Discrimination in the Workplace

Contact Us About Discrimination

Under our Federal laws, everyone in the United States is protected from employee discrimination based on: age, disability, sexual orientation, national origin, religion and sex. In Colorado, pregnancy is also protected classes. If you believe you have been discriminated against, don’t hesitate to contact an attorney. The experienced employment attorneys at Livelihood Law are happy to discuss your rights and options.


The Age Discrimination at Employment Act (ADEA) is a federal law protecting employees age 40 and older from age discrimination. The Colorado Anti-discrimination Act (CADA) also protects workers from discrimination based on age.



The Americans With Disabilities Act (ADA) and the Colorado Anti-Discrimination Act (CADA) prohibit discrimination against employees because of a real or perceived disability. These rules are designed to make sure that individuals with disabilities are treated fairly throughout the employment process.



Colorado extended extend anti-discrimination protections of Title VII to LGBTQ workers. Navigating the ins and outs of protecting your rights as an LGBTQ+ employee can be confusing because employment discrimination laws in Colorado are different from federal statutes.



National origin discrimination involves treating applicants or employees unfavorably because they are from a particular country or part of the world. Employers cannot discriminate based on an individual’s birthplace, ancestry, culture or accent.



Both federal and Colorado state laws prohibit pregnancy and nursing discrimination. Colorado law goes even further, mandating that employers provide reasonable accommodations and when employees return to work there are also protections in place for nursing parents.



Racial discrimination in the workplace means treating an employee or job applicant unfavorably because of the person’s skin color, race, personal characteristics associated with a race like hair texture or facial features.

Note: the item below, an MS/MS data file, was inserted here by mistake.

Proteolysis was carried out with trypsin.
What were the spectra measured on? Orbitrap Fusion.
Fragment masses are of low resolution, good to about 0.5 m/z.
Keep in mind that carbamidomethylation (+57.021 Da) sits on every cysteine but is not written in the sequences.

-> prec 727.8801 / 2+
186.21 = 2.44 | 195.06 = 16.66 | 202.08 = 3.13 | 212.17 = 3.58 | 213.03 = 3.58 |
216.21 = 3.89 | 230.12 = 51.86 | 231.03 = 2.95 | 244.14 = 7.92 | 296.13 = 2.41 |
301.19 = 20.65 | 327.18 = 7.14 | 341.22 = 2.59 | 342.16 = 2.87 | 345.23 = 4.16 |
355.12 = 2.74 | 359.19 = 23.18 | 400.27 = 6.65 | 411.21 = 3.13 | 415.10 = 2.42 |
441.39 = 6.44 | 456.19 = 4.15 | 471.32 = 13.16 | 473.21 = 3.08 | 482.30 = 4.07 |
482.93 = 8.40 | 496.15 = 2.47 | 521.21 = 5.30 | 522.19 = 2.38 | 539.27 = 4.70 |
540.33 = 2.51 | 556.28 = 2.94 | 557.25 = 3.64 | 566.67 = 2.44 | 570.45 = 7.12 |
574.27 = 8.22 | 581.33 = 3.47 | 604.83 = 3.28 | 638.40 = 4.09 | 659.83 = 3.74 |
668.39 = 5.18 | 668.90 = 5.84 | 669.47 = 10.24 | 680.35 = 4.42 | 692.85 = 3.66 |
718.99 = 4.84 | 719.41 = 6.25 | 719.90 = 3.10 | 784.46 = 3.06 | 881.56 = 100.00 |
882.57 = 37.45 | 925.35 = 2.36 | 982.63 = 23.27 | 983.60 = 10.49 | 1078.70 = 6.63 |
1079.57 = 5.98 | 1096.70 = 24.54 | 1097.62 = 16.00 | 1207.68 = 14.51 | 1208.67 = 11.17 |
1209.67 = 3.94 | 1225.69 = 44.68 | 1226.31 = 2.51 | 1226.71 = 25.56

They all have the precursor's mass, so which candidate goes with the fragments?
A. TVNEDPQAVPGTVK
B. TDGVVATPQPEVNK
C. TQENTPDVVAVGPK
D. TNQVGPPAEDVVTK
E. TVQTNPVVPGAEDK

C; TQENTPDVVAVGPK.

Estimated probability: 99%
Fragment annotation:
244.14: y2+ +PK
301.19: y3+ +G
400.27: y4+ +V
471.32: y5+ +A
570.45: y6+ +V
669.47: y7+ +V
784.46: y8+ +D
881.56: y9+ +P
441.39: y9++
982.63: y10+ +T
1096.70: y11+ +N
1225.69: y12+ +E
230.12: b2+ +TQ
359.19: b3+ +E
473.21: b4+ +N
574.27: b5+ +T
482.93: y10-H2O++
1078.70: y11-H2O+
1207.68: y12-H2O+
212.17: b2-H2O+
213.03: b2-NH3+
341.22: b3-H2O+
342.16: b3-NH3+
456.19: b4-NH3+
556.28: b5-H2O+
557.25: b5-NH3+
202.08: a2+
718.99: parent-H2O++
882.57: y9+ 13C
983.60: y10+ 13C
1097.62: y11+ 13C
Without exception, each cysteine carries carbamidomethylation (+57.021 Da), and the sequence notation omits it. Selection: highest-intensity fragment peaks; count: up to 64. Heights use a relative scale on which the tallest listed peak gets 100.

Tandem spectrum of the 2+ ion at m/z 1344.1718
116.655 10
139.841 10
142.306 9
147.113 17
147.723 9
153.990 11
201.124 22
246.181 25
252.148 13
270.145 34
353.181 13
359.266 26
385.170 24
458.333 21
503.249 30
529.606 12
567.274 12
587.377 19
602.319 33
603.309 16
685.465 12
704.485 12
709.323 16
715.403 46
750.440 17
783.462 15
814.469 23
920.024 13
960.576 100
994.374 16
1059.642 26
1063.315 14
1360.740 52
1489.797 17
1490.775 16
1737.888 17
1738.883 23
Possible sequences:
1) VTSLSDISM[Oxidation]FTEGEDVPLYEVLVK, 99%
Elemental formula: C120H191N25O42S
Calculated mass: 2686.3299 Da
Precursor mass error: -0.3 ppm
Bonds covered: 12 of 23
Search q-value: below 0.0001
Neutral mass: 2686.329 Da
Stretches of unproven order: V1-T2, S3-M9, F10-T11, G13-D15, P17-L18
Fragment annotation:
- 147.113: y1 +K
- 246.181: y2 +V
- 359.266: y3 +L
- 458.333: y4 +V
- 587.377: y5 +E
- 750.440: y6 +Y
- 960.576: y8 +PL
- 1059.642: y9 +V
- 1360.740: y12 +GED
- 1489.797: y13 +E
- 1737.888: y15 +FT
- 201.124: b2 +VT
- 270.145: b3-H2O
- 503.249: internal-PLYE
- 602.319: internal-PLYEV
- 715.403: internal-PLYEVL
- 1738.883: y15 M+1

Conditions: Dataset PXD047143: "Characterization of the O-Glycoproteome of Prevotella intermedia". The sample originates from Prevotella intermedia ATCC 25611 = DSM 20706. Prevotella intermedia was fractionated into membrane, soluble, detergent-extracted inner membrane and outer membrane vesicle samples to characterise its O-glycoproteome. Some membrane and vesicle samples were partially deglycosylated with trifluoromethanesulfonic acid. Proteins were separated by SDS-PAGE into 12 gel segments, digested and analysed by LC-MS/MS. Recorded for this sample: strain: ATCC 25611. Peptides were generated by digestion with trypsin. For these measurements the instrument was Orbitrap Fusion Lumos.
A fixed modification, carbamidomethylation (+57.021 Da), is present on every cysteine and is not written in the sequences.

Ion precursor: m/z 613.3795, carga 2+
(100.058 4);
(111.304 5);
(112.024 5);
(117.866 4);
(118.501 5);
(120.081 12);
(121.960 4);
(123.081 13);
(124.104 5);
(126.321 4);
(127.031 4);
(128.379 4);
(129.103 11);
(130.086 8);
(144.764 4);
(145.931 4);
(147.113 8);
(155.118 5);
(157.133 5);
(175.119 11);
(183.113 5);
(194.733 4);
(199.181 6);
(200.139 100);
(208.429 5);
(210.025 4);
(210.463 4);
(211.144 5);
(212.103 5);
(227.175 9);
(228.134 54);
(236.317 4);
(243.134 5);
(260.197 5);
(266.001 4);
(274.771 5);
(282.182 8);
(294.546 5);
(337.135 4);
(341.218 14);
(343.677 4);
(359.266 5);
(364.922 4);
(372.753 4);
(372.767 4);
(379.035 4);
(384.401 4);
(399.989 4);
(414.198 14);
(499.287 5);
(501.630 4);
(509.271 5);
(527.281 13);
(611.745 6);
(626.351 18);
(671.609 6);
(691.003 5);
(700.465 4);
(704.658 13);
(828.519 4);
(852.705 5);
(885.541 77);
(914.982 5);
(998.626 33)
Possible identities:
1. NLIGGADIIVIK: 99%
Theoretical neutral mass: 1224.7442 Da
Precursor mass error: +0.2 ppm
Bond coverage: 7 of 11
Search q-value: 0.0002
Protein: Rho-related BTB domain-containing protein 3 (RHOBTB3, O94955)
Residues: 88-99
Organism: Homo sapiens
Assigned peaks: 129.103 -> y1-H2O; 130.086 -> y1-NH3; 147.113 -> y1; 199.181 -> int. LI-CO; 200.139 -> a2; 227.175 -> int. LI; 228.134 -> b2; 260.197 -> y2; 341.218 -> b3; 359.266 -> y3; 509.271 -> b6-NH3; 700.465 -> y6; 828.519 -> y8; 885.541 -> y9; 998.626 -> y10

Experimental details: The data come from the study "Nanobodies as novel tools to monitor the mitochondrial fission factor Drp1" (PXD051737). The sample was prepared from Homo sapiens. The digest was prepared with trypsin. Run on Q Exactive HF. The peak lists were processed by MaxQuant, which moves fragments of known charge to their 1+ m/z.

Colorado employers cannot base employment decisions such as hiring, firing, and any other condition of employment on a worker’s religious beliefs, or lack thereof.



An employer cannot treat someone differently, or less favorably because of their sex. Title VII also prohibits employment decisions based on stereotypes about the abilities and traits of a particular gender.


Pursuing An Employee Discrimination Claim

Pursuing a discrimination claim requires going through the administrative process at either the EEOC or the CCRD. You are not required to have attorney representation for this process, but in order to reap the possible benefits, we recommend it in most situations.

This area of the law is still evolving, and these cases can be difficult to prove. Usually, there’s no one piece of evidence that indisputably proves discrimination. Building your case takes careful thought and digging into the exact circumstances. This is precisely why you need an experienced discrimination attorney that has direct experience in this area of the law. 

Winning An Employee Discrimination Case

If you win your employee discrimination case, you can get back pay, front pay, compensation for lost benefits, emotional distress damages, exemplary (otherwise known as punitive) damages, and reimbursement of your attorney fees and court costs.

The stakes couldn’t be higher when pursuing a discrimination case. The law is complex and as mentioned above, cases can be difficult to prove.  That’s why you need the very best employment attorneys on your side.

If you believe you have been discriminated against, don’t hesitate to contact an attorney. The experienced employment attorneys at Livelihood Law are happy to discuss your rights and options. Contact us here today.